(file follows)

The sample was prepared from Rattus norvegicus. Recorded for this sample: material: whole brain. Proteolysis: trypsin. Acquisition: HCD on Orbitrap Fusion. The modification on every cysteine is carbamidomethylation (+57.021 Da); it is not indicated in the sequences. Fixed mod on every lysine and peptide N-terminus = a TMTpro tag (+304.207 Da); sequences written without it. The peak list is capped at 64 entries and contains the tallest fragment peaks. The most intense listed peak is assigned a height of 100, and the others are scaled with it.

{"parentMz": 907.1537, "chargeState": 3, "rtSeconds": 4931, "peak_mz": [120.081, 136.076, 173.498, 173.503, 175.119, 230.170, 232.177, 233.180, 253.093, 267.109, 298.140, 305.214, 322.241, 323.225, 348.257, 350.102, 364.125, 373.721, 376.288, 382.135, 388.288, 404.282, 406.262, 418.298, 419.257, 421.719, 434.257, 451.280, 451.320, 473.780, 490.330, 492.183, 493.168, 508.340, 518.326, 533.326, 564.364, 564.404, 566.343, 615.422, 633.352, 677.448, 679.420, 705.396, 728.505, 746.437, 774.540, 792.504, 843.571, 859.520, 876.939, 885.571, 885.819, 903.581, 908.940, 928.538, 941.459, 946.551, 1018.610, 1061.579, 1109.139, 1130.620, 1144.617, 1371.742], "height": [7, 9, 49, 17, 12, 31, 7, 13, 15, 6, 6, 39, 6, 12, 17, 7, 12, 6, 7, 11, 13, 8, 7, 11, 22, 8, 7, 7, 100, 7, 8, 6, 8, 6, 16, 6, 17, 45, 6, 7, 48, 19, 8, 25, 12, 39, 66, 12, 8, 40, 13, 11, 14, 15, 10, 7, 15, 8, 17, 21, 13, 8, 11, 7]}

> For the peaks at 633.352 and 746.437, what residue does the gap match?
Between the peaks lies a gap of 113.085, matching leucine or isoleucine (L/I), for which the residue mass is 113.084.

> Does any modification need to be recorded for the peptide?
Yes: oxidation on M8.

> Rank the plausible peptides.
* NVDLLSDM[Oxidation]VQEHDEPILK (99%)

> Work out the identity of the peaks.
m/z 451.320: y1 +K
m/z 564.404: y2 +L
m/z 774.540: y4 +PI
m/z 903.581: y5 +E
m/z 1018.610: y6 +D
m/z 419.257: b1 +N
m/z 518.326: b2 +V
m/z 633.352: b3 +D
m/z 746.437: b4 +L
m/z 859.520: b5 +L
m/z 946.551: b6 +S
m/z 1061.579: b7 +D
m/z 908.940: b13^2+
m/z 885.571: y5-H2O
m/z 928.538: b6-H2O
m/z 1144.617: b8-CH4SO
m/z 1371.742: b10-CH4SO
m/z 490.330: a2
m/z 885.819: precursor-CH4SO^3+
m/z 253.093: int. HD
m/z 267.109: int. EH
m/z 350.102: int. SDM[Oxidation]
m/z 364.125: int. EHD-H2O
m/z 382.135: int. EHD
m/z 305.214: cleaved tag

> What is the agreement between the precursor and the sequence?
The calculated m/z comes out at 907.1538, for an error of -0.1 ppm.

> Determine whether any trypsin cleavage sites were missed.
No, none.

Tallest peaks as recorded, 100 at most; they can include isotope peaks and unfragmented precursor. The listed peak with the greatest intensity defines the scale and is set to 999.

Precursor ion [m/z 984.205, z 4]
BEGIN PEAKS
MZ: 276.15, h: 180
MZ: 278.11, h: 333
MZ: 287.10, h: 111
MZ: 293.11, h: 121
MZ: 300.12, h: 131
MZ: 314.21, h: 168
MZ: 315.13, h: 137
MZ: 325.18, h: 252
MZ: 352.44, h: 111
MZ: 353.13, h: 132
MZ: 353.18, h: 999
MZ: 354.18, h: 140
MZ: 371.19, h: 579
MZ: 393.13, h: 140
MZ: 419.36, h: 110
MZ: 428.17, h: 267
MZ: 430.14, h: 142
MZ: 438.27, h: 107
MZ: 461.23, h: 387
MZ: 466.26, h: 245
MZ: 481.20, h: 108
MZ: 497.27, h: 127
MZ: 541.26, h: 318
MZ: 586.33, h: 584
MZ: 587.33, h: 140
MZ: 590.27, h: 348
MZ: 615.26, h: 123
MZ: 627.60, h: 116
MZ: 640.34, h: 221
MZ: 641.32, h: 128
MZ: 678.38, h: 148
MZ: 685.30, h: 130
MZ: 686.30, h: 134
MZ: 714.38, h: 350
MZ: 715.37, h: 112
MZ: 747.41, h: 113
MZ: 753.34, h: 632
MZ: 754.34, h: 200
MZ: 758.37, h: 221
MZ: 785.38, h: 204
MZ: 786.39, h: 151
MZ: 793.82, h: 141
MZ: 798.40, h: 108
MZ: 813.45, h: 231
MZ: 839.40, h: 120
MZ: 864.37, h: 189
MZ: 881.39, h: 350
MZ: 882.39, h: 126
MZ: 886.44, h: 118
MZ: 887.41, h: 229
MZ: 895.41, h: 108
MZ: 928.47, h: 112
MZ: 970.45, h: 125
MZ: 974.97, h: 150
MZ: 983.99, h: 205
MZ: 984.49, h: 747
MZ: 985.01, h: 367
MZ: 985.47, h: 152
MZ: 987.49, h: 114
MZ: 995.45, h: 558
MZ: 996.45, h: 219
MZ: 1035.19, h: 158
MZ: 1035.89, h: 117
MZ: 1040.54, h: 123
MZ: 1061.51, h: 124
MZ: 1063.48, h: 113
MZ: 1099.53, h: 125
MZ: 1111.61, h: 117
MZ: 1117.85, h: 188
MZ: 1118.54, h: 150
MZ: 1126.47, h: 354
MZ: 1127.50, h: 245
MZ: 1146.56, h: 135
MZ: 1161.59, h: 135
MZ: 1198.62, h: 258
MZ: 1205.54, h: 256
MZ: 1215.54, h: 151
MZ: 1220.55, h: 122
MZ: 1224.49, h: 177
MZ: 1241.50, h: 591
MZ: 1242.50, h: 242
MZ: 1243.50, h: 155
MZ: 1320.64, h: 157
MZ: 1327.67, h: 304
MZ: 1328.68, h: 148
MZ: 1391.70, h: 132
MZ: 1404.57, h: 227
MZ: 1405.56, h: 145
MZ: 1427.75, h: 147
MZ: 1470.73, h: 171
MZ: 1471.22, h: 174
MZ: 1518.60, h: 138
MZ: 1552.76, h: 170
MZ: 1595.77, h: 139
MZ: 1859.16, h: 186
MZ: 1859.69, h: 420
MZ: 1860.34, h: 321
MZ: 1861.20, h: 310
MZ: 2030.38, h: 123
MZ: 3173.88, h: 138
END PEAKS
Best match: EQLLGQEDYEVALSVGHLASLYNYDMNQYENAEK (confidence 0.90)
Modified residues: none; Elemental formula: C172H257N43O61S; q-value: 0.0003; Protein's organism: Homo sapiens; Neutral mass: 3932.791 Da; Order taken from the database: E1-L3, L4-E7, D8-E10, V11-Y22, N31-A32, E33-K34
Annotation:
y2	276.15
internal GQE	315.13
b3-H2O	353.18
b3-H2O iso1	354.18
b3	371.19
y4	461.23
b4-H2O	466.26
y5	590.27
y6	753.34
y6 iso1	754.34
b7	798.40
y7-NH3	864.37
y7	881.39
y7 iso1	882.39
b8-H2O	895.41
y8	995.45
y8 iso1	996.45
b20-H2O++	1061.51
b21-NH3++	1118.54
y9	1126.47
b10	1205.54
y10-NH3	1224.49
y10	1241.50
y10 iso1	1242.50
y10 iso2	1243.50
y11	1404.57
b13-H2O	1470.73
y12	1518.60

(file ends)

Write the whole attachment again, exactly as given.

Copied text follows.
The sample was prepared from Rattus norvegicus. Recorded for this sample: material: whole brain. Proteolysis: trypsin. Acquisition: HCD on Orbitrap Fusion. The modification on every cysteine is carbamidomethylation (+57.021 Da); it is not indicated in the sequences. Fixed mod on every lysine and peptide N-terminus = a TMTpro tag (+304.207 Da); sequences written without it. The peak list is capped at 64 entries and contains the tallest fragment peaks. The most intense listed peak is assigned a height of 100, and the others are scaled with it.

{"parentMz": 907.1537, "chargeState": 3, "rtSeconds": 4931, "peak_mz": [120.081, 136.076, 173.498, 173.503, 175.119, 230.170, 232.177, 233.180, 253.093, 267.109, 298.140, 305.214, 322.241, 323.225, 348.257, 350.102, 364.125, 373.721, 376.288, 382.135, 388.288, 404.282, 406.262, 418.298, 419.257, 421.719, 434.257, 451.280, 451.320, 473.780, 490.330, 492.183, 493.168, 508.340, 518.326, 533.326, 564.364, 564.404, 566.343, 615.422, 633.352, 677.448, 679.420, 705.396, 728.505, 746.437, 774.540, 792.504, 843.571, 859.520, 876.939, 885.571, 885.819, 903.581, 908.940, 928.538, 941.459, 946.551, 1018.610, 1061.579, 1109.139, 1130.620, 1144.617, 1371.742], "height": [7, 9, 49, 17, 12, 31, 7, 13, 15, 6, 6, 39, 6, 12, 17, 7, 12, 6, 7, 11, 13, 8, 7, 11, 22, 8, 7, 7, 100, 7, 8, 6, 8, 6, 16, 6, 17, 45, 6, 7, 48, 19, 8, 25, 12, 39, 66, 12, 8, 40, 13, 11, 14, 15, 10, 7, 15, 8, 17, 21, 13, 8, 11, 7]}

> For the peaks at 633.352 and 746.437, what residue does the gap match?
Between the peaks lies a gap of 113.085, matching leucine or isoleucine (L/I), for which the residue mass is 113.084.

> Does any modification need to be recorded for the peptide?
Yes: oxidation on M8.

> Rank the plausible peptides.
* NVDLLSDM[Oxidation]VQEHDEPILK (99%)

> Work out the identity of the peaks.
m/z 451.320: y1 +K
m/z 564.404: y2 +L
m/z 774.540: y4 +PI
m/z 903.581: y5 +E
m/z 1018.610: y6 +D
m/z 419.257: b1 +N
m/z 518.326: b2 +V
m/z 633.352: b3 +D
m/z 746.437: b4 +L
m/z 859.520: b5 +L
m/z 946.551: b6 +S
m/z 1061.579: b7 +D
m/z 908.940: b13^2+
m/z 885.571: y5-H2O
m/z 928.538: b6-H2O
m/z 1144.617: b8-CH4SO
m/z 1371.742: b10-CH4SO
m/z 490.330: a2
m/z 885.819: precursor-CH4SO^3+
m/z 253.093: int. HD
m/z 267.109: int. EH
m/z 350.102: int. SDM[Oxidation]
m/z 364.125: int. EHD-H2O
m/z 382.135: int. EHD
m/z 305.214: cleaved tag

> What is the agreement between the precursor and the sequence?
The calculated m/z comes out at 907.1538, for an error of -0.1 ppm.

> Determine whether any trypsin cleavage sites were missed.
No, none.

Tallest peaks as recorded, 100 at most; they can include isotope peaks and unfragmented precursor. The listed peak with the greatest intensity defines the scale and is set to 999.

Precursor ion [m/z 984.205, z 4]
BEGIN PEAKS
MZ: 276.15, h: 180
MZ: 278.11, h: 333
MZ: 287.10, h: 111
MZ: 293.11, h: 121
MZ: 300.12, h: 131
MZ: 314.21, h: 168
MZ: 315.13, h: 137
MZ: 325.18, h: 252
MZ: 352.44, h: 111
MZ: 353.13, h: 132
MZ: 353.18, h: 999
MZ: 354.18, h: 140
MZ: 371.19, h: 579
MZ: 393.13, h: 140
MZ: 419.36, h: 110
MZ: 428.17, h: 267
MZ: 430.14, h: 142
MZ: 438.27, h: 107
MZ: 461.23, h: 387
MZ: 466.26, h: 245
MZ: 481.20, h: 108
MZ: 497.27, h: 127
MZ: 541.26, h: 318
MZ: 586.33, h: 584
MZ: 587.33, h: 140
MZ: 590.27, h: 348
MZ: 615.26, h: 123
MZ: 627.60, h: 116
MZ: 640.34, h: 221
MZ: 641.32, h: 128
MZ: 678.38, h: 148
MZ: 685.30, h: 130
MZ: 686.30, h: 134
MZ: 714.38, h: 350
MZ: 715.37, h: 112
MZ: 747.41, h: 113
MZ: 753.34, h: 632
MZ: 754.34, h: 200
MZ: 758.37, h: 221
MZ: 785.38, h: 204
MZ: 786.39, h: 151
MZ: 793.82, h: 141
MZ: 798.40, h: 108
MZ: 813.45, h: 231
MZ: 839.40, h: 120
MZ: 864.37, h: 189
MZ: 881.39, h: 350
MZ: 882.39, h: 126
MZ: 886.44, h: 118
MZ: 887.41, h: 229
MZ: 895.41, h: 108
MZ: 928.47, h: 112
MZ: 970.45, h: 125
MZ: 974.97, h: 150
MZ: 983.99, h: 205
MZ: 984.49, h: 747
MZ: 985.01, h: 367
MZ: 985.47, h: 152
MZ: 987.49, h: 114
MZ: 995.45, h: 558
MZ: 996.45, h: 219
MZ: 1035.19, h: 158
MZ: 1035.89, h: 117
MZ: 1040.54, h: 123
MZ: 1061.51, h: 124
MZ: 1063.48, h: 113
MZ: 1099.53, h: 125
MZ: 1111.61, h: 117
MZ: 1117.85, h: 188
MZ: 1118.54, h: 150
MZ: 1126.47, h: 354
MZ: 1127.50, h: 245
MZ: 1146.56, h: 135
MZ: 1161.59, h: 135
MZ: 1198.62, h: 258
MZ: 1205.54, h: 256
MZ: 1215.54, h: 151
MZ: 1220.55, h: 122
MZ: 1224.49, h: 177
MZ: 1241.50, h: 591
MZ: 1242.50, h: 242
MZ: 1243.50, h: 155
MZ: 1320.64, h: 157
MZ: 1327.67, h: 304
MZ: 1328.68, h: 148
MZ: 1391.70, h: 132
MZ: 1404.57, h: 227
MZ: 1405.56, h: 145
MZ: 1427.75, h: 147
MZ: 1470.73, h: 171
MZ: 1471.22, h: 174
MZ: 1518.60, h: 138
MZ: 1552.76, h: 170
MZ: 1595.77, h: 139
MZ: 1859.16, h: 186
MZ: 1859.69, h: 420
MZ: 1860.34, h: 321
MZ: 1861.20, h: 310
MZ: 2030.38, h: 123
MZ: 3173.88, h: 138
END PEAKS
Best match: EQLLGQEDYEVALSVGHLASLYNYDMNQYENAEK (confidence 0.90)
Modified residues: none; Elemental formula: C172H257N43O61S; q-value: 0.0003; Protein's organism: Homo sapiens; Neutral mass: 3932.791 Da; Order taken from the database: E1-L3, L4-E7, D8-E10, V11-Y22, N31-A32, E33-K34
Annotation:
y2	276.15
internal GQE	315.13
b3-H2O	353.18
b3-H2O iso1	354.18
b3	371.19
y4	461.23
b4-H2O	466.26
y5	590.27
y6	753.34
y6 iso1	754.34
b7	798.40
y7-NH3	864.37
y7	881.39
y7 iso1	882.39
b8-H2O	895.41
y8	995.45
y8 iso1	996.45
b20-H2O++	1061.51
b21-NH3++	1118.54
y9	1126.47
b10	1205.54
y10-NH3	1224.49
y10	1241.50
y10 iso1	1242.50
y10 iso2	1243.50
y11	1404.57
b13-H2O	1470.73
y12	1518.60